When I joined the disability activism community, I learned a new frame of reference that changed how I engaged with the world at large: Accessibility. I had no idea that this concept would expand for me from a branch of activism to a life philosophy and identity: How to be an accessible person.
The focus of Yopp has always been to discuss all things related to social justice and civil rights. But another important topic that emerged fairly early on was issues related to abuse and trauma. Without much thought, we started writing a number of articles specifically about the experience of being abused, the aftermath, what recovery looks like, etc. We never really considered that the connection between abuse and trauma, and social justice may not be obvious to everyone. It occurred to us that it might be valuable to spell out these connections in article form.
This blog post was originally published as a subscriber-only article entitled “Yopp’s Guide to Being an Awesome Ally,” at the beginning of January 2020. I decided to share it more widely because it was such valuable information and I also updated it as my opinions and understanding of allyship had shifted over the years.
Do you remember a time when you were a child and an adult in your life changed something in you for the rest of your life? Maybe they were the only person who believed in your ability to achieve your dreams. Maybe they taught you kindness and compassion towards the people you found difficult to forgive. Maybe they saw you for who you were and reflected you as good and valuable when no one else had before. Even just a small word of encouragement can be important enough to us at that age that we remember it for decades. That person that helped you probably has no idea that they affected you so much, even if that impact lasted a lifetime. What if you could be that person for someone else?
The problem of activists feeling simultaneously overwhelmed by so much to do and helpless at how little they have control over continues to be prominent in circles of people devoted to social justice. Today I’m re-publishing an updated version of an article I originally wrote and published for The BeZine as “Using Social Interactions to Create Change One Person at a Time” in September of 2019 which covers my philosophy around enabling social change. Enjoy!
Boundaries are magic. They are protective and allow us to navigate our life as empowered and autonomous individuals. Most of us come to learn our boundaries through trial and error, and may not get good support around forming or establishing boundaries in relationships. As we approach a season of gatherings, including those with family we don’t have good relationships with, taking intentional time to reflect on who we’re connected to and how we want those connections to look can be valuable.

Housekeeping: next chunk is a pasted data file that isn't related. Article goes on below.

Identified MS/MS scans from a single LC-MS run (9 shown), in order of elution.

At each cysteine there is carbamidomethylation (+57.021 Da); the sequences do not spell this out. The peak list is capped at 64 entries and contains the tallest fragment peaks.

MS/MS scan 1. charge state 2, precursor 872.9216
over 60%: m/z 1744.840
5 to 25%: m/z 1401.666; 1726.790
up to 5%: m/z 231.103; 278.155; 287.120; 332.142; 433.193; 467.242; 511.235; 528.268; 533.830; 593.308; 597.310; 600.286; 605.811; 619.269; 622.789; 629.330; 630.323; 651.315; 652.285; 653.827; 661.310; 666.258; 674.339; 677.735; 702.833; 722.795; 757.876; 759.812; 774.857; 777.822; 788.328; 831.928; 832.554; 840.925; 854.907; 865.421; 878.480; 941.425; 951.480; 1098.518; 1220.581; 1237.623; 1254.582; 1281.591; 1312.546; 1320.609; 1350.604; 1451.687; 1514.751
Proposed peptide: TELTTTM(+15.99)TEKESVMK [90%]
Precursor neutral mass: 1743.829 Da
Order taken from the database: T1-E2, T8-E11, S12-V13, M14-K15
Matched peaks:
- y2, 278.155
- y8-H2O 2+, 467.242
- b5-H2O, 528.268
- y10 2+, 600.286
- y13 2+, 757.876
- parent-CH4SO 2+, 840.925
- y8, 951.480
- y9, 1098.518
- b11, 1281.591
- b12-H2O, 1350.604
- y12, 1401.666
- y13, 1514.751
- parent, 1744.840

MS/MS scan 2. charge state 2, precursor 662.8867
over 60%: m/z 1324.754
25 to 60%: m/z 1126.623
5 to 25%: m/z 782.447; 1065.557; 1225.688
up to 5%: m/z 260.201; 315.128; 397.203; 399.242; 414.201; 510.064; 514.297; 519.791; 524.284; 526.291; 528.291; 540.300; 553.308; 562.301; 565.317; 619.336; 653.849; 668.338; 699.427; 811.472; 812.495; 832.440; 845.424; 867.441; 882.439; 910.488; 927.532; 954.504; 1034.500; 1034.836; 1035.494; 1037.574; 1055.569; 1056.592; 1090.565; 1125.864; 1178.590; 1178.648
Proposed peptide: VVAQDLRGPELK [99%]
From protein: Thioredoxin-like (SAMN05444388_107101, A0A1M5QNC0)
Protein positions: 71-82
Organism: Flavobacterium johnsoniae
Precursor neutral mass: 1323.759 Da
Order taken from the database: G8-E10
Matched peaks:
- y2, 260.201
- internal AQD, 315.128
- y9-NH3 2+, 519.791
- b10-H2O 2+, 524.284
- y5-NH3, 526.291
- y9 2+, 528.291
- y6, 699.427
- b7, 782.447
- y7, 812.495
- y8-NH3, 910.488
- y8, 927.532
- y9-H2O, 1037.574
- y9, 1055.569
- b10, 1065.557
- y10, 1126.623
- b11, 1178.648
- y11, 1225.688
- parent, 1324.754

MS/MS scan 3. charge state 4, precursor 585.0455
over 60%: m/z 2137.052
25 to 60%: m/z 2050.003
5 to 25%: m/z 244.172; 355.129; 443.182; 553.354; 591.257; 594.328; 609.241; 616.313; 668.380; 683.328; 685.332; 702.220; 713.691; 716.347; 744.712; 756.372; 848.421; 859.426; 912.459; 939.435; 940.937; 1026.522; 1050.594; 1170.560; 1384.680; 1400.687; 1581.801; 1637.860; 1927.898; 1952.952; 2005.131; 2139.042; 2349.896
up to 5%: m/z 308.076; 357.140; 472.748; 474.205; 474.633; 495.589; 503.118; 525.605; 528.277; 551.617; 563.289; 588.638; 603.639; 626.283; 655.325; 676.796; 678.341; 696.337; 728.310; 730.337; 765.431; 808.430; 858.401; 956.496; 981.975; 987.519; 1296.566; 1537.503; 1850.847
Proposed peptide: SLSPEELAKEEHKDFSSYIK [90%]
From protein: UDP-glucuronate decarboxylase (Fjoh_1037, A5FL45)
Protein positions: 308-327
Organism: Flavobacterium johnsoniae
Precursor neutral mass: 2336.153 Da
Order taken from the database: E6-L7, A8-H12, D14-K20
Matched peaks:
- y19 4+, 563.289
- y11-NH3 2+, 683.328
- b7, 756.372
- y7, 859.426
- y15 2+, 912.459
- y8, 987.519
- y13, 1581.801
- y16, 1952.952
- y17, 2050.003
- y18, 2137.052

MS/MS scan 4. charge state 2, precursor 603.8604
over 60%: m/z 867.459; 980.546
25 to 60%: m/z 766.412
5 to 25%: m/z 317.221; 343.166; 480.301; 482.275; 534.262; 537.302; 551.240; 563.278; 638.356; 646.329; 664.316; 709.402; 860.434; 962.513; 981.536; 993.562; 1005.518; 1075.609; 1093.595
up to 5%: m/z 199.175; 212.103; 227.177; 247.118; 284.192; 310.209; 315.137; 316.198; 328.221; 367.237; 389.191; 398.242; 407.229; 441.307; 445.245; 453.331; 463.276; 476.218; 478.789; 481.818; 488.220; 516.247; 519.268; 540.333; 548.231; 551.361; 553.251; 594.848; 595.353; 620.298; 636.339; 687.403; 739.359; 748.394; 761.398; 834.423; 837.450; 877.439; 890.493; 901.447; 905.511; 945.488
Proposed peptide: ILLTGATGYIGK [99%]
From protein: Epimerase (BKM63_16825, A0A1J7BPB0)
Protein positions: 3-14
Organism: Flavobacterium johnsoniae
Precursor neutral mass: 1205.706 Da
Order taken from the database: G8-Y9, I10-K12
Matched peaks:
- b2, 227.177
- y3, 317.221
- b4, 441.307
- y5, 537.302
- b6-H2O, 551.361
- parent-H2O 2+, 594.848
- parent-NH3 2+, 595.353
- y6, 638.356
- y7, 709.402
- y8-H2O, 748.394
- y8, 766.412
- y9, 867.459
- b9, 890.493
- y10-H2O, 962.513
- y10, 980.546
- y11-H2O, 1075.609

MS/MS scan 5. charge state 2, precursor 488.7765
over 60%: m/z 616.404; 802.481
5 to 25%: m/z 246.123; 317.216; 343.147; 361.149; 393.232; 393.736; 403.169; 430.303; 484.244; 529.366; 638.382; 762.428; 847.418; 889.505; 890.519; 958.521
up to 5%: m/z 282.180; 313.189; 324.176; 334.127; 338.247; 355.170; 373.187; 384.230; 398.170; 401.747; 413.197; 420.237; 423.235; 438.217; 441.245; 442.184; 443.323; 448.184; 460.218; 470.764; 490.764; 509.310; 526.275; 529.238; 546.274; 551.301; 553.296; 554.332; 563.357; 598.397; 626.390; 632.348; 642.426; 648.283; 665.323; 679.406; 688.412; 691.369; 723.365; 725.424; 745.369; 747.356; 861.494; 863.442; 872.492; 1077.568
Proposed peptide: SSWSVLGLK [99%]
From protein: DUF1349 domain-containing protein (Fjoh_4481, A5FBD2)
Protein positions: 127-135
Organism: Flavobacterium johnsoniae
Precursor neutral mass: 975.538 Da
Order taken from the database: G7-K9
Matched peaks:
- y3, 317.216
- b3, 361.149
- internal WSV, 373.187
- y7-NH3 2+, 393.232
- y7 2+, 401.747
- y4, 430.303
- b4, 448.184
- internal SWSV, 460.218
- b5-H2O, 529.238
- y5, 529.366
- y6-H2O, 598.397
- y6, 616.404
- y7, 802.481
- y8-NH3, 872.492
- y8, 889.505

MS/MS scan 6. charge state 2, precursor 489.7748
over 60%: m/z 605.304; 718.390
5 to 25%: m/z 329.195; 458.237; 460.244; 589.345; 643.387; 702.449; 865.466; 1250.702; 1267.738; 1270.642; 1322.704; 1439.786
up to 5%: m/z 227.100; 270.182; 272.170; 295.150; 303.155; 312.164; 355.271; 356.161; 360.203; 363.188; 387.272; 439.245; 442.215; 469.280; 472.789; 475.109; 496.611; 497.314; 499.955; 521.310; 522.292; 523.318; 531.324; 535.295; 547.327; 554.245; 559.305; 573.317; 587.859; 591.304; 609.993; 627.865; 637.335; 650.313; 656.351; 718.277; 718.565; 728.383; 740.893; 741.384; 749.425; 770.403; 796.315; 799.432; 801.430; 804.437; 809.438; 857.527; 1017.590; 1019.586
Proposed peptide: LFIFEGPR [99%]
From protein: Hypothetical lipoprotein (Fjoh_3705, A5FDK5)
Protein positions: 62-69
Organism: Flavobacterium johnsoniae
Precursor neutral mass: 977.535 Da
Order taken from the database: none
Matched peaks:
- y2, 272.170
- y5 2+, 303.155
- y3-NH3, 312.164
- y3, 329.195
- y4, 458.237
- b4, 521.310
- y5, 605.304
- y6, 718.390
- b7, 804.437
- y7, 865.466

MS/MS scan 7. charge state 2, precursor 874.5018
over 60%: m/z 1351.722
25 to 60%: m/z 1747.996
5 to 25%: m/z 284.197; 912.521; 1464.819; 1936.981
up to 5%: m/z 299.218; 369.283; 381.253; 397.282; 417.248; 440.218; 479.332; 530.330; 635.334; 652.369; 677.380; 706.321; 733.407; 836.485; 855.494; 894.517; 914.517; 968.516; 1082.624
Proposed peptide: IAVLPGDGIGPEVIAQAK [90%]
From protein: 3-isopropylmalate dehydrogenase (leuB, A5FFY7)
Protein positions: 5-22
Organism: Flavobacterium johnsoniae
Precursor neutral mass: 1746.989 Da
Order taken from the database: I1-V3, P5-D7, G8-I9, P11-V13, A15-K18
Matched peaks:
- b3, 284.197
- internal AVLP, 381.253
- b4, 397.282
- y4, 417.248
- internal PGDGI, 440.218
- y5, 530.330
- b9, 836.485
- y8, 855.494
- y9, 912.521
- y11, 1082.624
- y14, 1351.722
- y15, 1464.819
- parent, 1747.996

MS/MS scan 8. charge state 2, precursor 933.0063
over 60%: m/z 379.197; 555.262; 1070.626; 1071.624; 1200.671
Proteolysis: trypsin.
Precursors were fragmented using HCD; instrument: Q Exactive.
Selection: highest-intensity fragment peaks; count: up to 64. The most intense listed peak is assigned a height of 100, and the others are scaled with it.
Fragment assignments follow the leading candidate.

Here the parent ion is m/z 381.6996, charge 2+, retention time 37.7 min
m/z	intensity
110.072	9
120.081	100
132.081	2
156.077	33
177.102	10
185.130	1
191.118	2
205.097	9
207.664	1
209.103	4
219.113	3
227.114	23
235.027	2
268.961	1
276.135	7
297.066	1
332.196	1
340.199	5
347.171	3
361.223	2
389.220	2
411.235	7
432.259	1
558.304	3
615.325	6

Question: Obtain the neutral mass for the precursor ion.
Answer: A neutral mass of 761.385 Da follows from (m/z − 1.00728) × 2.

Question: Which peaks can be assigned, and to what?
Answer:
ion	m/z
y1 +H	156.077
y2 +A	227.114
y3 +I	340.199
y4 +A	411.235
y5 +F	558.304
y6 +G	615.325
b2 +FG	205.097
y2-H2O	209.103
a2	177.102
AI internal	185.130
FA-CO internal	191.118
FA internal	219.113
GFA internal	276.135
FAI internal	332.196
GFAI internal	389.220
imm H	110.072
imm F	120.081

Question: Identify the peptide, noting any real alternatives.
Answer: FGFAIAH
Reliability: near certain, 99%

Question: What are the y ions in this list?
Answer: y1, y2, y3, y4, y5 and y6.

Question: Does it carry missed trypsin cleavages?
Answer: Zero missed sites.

For every blatantly malicious bigot, there are 10 people who “meant well” or “didn’t mean it like that” or “had good intentions” when they said or did something that actually had a harmful effect on a member of an oppressed group. This excuse is used so frequently that it’s hard to see a single online argument about social justice without someone having to explain that good intentions does not negate or remedy impact.
When we undermine someone’s life-altering issue by framing it as something that everyone deals with, we dismiss the magnitude of the societal problems that contextualize bigotry, we disrespect marginalized people’s ability to assess their own problems, we discourage the pursuit of solutions for widespread unearned suffering, and we sign off on allowing that suffering to continue.
What is a slur? What’s the difference between a slur and an insult? Why shouldn’t we use them? Why do marginalized people get to use slurs that describe them and we don’t? These are just some of the questions addressed in this article about slurs.
In Power Dynamics Part 1, I looked at the traits and patterns that can be used to identify uneven power dynamics in interpersonal relationships. In Part 2, I explore how these patterns manifest themselves between marginalized and privileged groups in society.
An article of mine was published today on The BeZine, an online magazine that looks at efforts for peace, sustainability and social justice through the lens of art.